Evaluating Information Sources
Choosing reliable sources of information is part of the art of research. Reputable sources lend weight to your argument and help convince a skeptical reader that you made a credible effort to understand your topic. Disreputable sources make your work look careless -- making it easy for a critical reader to summarily dismiss your arguments. This guide is designed to help you choose the kind of reputable sources that are likely to make a good impression on readers in an academic or a professional context.
- Who is the author?
- What are the author's qualifications and credentials?
- Is the author affiliated with a reputable university, research center, or government agency?
- Are the author's credentials related to the topic? Is a doctor of medicine qualified to write about car repairs?
- Who is the publisher of the book, journal, or website?
- Does the publisher have a reputation for publishing reliable and unbiased information?
Examples of reputable publishers are university presses (Oxford University Press, University of Texas Press), scientific and academic publishers (Elsevier, Routledge, Wiley), professional associations (American Psychological Association), well-established commercial publishers (Knopf, Macmillan), government agencies (National Institutes of Health, U.S. Department of Justice), and universities (except students' personal websites).
- Does the publisher use an editorial process to select documents for publication and verify their accuracy?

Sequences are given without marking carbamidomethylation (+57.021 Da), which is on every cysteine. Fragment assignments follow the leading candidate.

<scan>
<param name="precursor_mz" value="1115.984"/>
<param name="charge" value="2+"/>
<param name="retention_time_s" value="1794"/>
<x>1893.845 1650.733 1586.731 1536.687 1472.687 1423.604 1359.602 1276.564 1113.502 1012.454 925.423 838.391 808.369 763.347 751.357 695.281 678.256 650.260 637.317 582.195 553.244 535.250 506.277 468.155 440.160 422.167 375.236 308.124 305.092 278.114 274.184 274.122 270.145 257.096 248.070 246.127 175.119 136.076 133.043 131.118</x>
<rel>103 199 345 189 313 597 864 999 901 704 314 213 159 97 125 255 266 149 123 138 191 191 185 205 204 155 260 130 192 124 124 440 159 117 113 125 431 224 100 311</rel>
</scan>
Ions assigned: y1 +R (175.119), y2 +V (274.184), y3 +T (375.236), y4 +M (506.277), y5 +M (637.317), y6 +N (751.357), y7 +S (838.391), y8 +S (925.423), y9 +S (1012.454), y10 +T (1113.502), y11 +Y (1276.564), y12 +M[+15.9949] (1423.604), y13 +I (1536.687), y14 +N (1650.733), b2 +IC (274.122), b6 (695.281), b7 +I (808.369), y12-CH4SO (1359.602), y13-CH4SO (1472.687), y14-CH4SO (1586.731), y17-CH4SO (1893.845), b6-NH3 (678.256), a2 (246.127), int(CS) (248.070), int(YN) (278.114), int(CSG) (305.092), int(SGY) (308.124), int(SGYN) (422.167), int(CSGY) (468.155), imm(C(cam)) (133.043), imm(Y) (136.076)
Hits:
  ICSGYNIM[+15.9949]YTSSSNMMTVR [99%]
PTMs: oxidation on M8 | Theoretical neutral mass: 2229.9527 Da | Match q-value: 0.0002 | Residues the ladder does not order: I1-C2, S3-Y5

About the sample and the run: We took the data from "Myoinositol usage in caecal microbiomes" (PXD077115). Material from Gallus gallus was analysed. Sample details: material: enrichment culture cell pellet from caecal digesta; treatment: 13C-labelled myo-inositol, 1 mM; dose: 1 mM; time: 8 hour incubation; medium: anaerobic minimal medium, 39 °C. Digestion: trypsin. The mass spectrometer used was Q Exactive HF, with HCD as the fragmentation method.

Scholarly journals are usually peer-reviewed -- every article is reviewed by a panel of experts before it is accepted for publication. See Scholarly Journals and Popular Magazines for hints about how to identify scholarly journals. The peer-review system has also been adopted by some book publishers and websites. Check each book or website for clues about whether the publisher uses peer-review to select content for publication. Other publishers use professional editors to select and evaluate content for their books, magazines, newspapers, and websites. In such cases, each source can be judged on its content and the reputation of the publisher for using good editors. Lastly, some documents are self-published by the author. Most personal websites fall into this category. Such documents can only be judged by their content, so it is hard for your readers to know if the source is reputable.
Accuracy and Objectivity
- Are sources of information clearly indentified with references or a list of works cited? Sources of factual information should be clearly listed so the reader can verify information by checking the original source.
- Does the format and appearance seem professional? Are there spelling or typographical errors?
- Is the information one-sided? Does the author or publisher appear to have a bias?
- Is the information consistent with information you already have from other sources?
- Is the information advertising a product or service? Are advertisements clearly differentiated from content?
Content and Currency
- When was the information published? Is the information up-to-date? When evaluating websites, look for the date each page was first written, when each page was last updated, and how frequently the pages are updated.
- Who is the intended audience? Is the content appropriate for unversity-level work?
- Is the content useful?
- Is the topic covered thoroughly?
- What time period is covered?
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